Hydropower is a major energy resource in Brazil and hydro generating capacity already provides 64% of Brazil’s electricity (BIG ANEEL, 2018). According to the World Energy Council, between 1980 and 1999 capacity more than doubled to 11GW yet only 35% of the huge potential has been harnessed so far, especially along the many rivers in the north.
Small-scale hydro in Brazil is defined as plants with a capacity of 5 to 30 MW and an area of reservoir limited to 13km². By 1999 there were 331 small hydro plants in operation, totaling 604.6 MW, most of them dating from the 1910s to the 1950s (Guilherme et al, 1999).
Since then approximately 300MW of new SHP capacity has been built, bringing the total to about 900MW. Another 1,400MW capacity were proposed for development before 2008 and these are currently in various stages of permissions, approval and financing.
Small Hydro Power (SHP) Policy in Brazil
Within the 1998 Law for small hydro power (SHP) which created incentives for the sector (Law 9658), owners of plants can sell power directly to large consumers (who demand over 500kW), they can use the grid system with at least a 50% discount on distribution charges and can avail of special funds to generate energy in remote areas (especially in the north).
SHP companies supplying hydroelectric technology that have already entered the Brazilian market are mainly from USA and Canada, Spain as well as the long-established local branches of large companies such as ABB and Siemens.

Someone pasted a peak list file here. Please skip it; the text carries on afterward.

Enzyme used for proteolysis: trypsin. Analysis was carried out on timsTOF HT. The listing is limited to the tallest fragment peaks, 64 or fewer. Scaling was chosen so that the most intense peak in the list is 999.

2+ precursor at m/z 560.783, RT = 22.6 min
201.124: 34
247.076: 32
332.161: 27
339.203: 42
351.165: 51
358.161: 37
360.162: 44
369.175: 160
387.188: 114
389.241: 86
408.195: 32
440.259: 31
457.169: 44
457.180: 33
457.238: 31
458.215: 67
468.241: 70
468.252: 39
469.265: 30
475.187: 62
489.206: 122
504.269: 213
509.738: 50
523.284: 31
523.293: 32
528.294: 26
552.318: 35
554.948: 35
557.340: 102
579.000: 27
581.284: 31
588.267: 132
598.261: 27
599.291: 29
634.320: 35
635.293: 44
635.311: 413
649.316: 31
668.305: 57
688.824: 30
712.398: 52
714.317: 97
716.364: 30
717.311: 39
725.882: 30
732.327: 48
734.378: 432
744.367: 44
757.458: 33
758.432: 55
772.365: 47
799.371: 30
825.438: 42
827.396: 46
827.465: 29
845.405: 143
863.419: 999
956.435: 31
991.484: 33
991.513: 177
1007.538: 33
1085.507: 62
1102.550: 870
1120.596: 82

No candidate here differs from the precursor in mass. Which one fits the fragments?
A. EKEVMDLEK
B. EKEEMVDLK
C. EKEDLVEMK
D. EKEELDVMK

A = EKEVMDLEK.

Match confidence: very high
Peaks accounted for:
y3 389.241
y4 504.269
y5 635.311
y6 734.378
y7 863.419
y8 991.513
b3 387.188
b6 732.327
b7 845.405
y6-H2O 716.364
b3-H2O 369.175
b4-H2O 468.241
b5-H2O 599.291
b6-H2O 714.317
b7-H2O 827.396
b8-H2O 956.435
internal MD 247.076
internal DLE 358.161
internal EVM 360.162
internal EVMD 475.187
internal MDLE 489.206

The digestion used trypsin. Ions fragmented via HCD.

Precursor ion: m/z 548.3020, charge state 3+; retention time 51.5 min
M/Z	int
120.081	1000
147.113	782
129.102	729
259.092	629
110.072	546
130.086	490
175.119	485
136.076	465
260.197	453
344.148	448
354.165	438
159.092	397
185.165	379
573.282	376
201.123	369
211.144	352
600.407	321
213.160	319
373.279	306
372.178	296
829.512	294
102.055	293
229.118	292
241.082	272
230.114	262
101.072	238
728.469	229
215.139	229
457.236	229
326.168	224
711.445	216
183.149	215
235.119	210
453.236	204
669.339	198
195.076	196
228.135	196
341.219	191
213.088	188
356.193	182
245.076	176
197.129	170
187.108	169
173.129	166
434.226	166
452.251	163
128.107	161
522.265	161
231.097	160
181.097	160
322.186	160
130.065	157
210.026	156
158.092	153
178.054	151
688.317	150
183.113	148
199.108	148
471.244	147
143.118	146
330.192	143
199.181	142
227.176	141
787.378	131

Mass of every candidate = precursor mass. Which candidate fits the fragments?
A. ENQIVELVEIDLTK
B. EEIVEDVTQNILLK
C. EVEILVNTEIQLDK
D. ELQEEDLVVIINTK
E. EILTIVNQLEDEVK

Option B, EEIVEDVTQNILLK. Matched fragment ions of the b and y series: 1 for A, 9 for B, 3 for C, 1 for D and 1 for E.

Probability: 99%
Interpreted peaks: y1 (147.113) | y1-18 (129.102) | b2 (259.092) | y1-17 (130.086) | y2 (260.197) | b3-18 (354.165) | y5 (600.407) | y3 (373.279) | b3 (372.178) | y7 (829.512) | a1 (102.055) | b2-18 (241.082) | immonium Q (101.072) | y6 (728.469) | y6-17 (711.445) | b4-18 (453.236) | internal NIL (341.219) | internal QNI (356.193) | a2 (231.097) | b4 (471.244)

Financing Small Hydro Power (SHP) in Brazil
The emphasis for small hydro power (SHP) development is currently in the north and northwest, which has a large concentration of rivers and remote villages along them. The aim is to replace diesel generators in these villages and every SHP project can qualify for carbon financing.
The Federal Government provides a number of financial incentives to owners/developers of small-scale hydro schemes and various international banks and agencies are also active in the sector in Brazil. The Program for Energy Development in States and Municipalities (PRODEEM) is a recent example of a public–private partnership initiative that has supported small-scale renewables for electrification of remote communities.
USAID was running an energy program between 2003 and 2008 in Brazil worth $1.2 million in the final year, the primary goal of which was to reduce greenhouse gases by developing and encouraging biofuels, solar and wind power, and small-scale hydropower plants. A secondary goal is to reduce poverty and improve the quality of life for communities that currently lack access to reliable energy.
- ↑ Banco de Informações de Geração da ANEEL (Generation Database ANEEL), 2018 http://www2.aneel.gov.br/aplicacoes/capacidadebrasil/capacidadebrasil.cfm